Consumers don’t necessarily realize it, but they crave disruptive marketing. People want to be engaged – they want to laugh, they want to cry and they want something to relate to. But in an online world of constant controversy, some brands have a difficult time wanting to go there.

The challenge is that nowadays brands have to leave their comfort zone to stand out. Consumers are bombarded with messages, so breaking through the clutter may take some radical thinking. But it doesn’t mean getting away from the overarching strategy or the company’s brand.

Let’s talk about the hook vs. the strategy.

If your strategy is to drive your target audience to the website and educate them further, then the hook is how you get them there. It’s not the whole offering, it’s simply a tease to get consumers to your door. This can be a short phrase, a jingle, an image, a humorous video or a character – as long as it connects with your target audience. It’s easy for brands to confuse the hook and the strategy, which is why it’s difficult for brands to take an unexpected leap.

Here are a couple examples and the difference between the hook and the strategy.

Campaign: Jake from State Farm

Company: State Farm

Hook: A perceived affair

Strategy: Drive awareness, relate to the target audience and improve the perception of reliability of a State Farm rep.



Although this commercial is almost seven years old now, it still remains one of the most memorable commercials in the industry. State Farm took the risk of a sexual innuendo and leveraged humor to relate to their target audience: a homeowner losing sleep because of an insurance claim and immediately needing help, even in the middle of the night. This humorous hook was actually deeply rooted in research and the frustration that customers felt by not getting a live rep on the phone.


Campaign: Dozer Pride

Company: Caterpillar

Hook: A rap video

Strategy: Relate to machine operators, drive them to the website and educate them about the product.



We pushed the envelope ourselves with a new hook for one of our long-standing clients. Many would have thought that a rap song and a dozer wouldn’t go together. But Caterpillar took a risk and stepped into an unlikely genre to garnish attention. And it proved successful with more than one million social views, leading to an increase in website visits and content consumption.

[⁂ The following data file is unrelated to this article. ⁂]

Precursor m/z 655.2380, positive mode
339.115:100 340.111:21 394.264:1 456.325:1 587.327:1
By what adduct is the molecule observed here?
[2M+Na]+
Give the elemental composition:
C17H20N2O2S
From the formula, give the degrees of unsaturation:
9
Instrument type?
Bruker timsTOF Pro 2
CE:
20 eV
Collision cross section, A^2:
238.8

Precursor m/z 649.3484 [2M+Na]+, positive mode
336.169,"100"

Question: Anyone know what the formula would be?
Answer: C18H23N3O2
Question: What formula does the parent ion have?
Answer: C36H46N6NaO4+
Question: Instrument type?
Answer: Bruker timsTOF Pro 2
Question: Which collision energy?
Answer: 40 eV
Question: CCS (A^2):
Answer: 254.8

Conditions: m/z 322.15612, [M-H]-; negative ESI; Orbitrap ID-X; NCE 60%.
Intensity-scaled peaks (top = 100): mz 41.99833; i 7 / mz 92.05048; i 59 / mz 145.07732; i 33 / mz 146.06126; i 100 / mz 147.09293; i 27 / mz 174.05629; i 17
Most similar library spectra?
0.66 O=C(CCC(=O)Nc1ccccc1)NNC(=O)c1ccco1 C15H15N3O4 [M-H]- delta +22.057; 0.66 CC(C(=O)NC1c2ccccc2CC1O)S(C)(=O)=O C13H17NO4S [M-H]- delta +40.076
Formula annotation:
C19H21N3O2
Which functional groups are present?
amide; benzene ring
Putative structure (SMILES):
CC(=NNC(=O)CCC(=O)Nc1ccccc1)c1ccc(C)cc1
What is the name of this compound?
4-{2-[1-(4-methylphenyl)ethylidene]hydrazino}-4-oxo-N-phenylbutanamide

What seems like a fun, viral video was actually based on research, insights and knowing this customer base. Listen to each line and how it relates to machine operators in their everyday life. But don’t be mistaken, just because a rap video with some clever lyrics was used as the hook, it didn’t define the whole strategy or the brand image.

Why You Need a Hook

In order to hook a consumer, you must have good bait. This is what makes research and insights on the front end so important. Companies need to truly understand who their target audience is – what they need, where they shop, what evokes emotion and action.

Related: Who Are You? Why Personas Make for Better Marketing

According to HubSpot, 50 percent of executives look for more information after seeing a product or service in a video. Which shows there was something interesting that pulled these executives into another channel and a whole new experience. That’s how you know it’s the hook.

What’s most important to remember is that the hook and the strategy serve different purposes. Brands that confuse the two or think the hook has to represent the whole strategy and brand image, won’t be as successful. Our clients who take a risk and push the content envelope, are the ones who make the greatest impact with their customers.